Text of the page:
Hong Kong showed me something that I would have to look a lot closer for in Mainland China. That Hong Kongese temple sat minutes from a manic expressway, connected to a MTR station and also a shopping centre, the feel of the temple was tranquil and still. Remembering that a strong Western influence still stands in Hong Kong till today, I wasn't expecting to see a Christian Cathedral that dated back to 1841. Dating back to the birth of Hong Kong as a part of the British Empire, St. John's Cathedral was crafted by missionaries who had been given the nod by Queen and country. I stumbled past this original house of god with my dear friend Kelly during my second day in Hong Kong, we didn't go inside the Cathedral but when I think about what I saw within the New Territories at Fung Ying Seen Koon Temple to Hong Kong Island, that 18th century Cathedral of St. John's proved that Hong Kong serves diversity and has a multi-faceted state of mind. Religion isn't my thing, let it will be HK!

Macau makes it into this blog post because it served two houses of worship that removed me from my Oriental location to the previous days of its Portuguese governance. Now known as one of China's Special Administrative Regions, Macau showcases a range of timeless Portuguese history and architecture that includes the Ruins of St. Paul's otherwise known as 'Ruínas de São Paulo'. Built during the Portuguese days of Macau, a great fire devastated the once standing Church of St. Paul's but with a lifeline from the United Nations to become a UNESCO World Heritage Site in 2001 saved the day! The overwhelming amount of tourists that congregated around the 'Ruínas de São Paulo' was berserk, I didn't appreciate those people at all! I wanted my photos and a few minutes to appreciate that former Macao site. Captured to the right is the A-Ma Temple, another place of worship in this Macao SAR. Céu ajuda!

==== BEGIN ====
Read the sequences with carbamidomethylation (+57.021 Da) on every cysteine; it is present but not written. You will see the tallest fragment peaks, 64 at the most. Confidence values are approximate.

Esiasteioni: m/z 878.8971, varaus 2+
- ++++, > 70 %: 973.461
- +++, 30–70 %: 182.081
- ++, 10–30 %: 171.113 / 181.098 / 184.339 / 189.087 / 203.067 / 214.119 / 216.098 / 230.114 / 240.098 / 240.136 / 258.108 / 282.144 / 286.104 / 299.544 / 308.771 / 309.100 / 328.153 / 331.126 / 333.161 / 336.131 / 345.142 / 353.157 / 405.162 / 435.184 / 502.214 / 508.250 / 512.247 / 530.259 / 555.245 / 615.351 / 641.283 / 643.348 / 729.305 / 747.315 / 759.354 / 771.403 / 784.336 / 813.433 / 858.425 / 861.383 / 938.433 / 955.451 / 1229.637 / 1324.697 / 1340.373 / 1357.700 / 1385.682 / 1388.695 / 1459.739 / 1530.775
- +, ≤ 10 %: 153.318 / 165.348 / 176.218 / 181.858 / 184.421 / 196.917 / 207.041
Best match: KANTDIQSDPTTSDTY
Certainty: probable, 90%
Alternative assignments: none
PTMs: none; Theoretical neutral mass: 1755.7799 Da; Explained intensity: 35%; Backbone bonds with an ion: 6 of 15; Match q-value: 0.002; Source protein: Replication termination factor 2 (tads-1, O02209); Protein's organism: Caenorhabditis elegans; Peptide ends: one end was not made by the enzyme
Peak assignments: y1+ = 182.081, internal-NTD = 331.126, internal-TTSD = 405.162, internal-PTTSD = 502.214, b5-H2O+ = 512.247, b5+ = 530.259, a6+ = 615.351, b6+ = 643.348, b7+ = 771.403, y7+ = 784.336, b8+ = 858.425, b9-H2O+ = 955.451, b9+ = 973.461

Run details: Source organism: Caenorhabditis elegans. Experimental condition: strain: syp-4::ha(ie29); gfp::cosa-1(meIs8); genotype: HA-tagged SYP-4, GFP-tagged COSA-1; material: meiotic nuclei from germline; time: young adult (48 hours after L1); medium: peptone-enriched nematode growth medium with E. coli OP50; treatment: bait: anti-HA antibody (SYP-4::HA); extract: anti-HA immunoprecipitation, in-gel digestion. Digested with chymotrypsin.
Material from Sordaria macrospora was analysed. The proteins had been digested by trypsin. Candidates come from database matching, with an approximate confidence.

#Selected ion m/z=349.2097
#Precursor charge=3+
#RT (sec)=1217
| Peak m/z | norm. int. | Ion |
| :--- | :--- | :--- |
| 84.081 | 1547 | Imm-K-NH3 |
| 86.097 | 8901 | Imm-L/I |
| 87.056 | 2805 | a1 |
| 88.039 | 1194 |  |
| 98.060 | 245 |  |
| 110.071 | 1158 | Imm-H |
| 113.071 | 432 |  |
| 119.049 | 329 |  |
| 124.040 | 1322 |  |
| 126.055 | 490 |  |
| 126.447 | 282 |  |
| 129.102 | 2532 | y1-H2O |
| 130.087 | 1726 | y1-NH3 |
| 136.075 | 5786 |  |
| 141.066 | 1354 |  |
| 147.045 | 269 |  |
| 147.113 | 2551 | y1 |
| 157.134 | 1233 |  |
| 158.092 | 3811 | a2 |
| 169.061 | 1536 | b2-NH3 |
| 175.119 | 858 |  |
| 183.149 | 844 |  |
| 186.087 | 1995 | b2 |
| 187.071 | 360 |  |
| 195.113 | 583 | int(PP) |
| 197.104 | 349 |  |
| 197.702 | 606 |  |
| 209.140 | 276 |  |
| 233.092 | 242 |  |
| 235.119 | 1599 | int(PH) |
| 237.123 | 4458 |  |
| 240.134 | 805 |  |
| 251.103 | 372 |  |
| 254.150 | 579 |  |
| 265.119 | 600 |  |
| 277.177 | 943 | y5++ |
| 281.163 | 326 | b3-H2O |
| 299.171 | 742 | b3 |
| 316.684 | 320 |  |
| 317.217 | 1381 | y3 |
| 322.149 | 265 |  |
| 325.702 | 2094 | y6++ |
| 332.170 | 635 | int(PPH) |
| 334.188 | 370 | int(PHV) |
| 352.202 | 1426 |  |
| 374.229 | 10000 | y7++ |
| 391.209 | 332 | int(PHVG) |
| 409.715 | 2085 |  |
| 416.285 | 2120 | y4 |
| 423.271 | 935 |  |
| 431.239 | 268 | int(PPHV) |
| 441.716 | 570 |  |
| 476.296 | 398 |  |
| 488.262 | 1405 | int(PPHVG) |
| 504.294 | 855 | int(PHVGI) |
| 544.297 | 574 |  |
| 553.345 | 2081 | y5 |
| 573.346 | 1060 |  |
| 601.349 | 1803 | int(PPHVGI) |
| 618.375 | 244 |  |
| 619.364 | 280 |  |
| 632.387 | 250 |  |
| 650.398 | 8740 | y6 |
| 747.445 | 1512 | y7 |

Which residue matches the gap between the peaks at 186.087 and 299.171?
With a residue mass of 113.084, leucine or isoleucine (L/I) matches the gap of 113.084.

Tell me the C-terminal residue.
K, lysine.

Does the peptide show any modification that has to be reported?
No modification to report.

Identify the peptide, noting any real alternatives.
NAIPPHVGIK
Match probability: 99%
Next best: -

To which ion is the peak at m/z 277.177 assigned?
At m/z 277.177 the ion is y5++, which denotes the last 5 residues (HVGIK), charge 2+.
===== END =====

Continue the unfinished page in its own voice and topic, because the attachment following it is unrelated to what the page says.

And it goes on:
Giving Macau it's name the A-Ma Temple stands as one of the oldest Taoist temples in Macau. Built in 1488 this Taoist house of worship was dedicated to Matsu, the goddess of seafarers and fishermen. Giving a little history lesson, when I read the UNESCO World Heritage Site sign it told me that when the Portuguese sailors docked at this new territory, they asked the local people what the land was called. The local people told the European seamen it was called 'A-Ma-Gau', that name later derived the name for a land that served as a Overseas Portuguese Colony until 1999. Going to all of these different places of religious significance I know I have been blessed by their heavenly presence. China gave me everything I expected from a Buddhist and Taoist point of view, but Hong Kong flashed parts of its 18th century British foundations. Macau's got a history that fascinated me endlessly, schooling me about a temple that built 528 years ago! I'm not religious, but I can't deny I felt moved by it all M!

Like A Prayer!

Joseph Harrison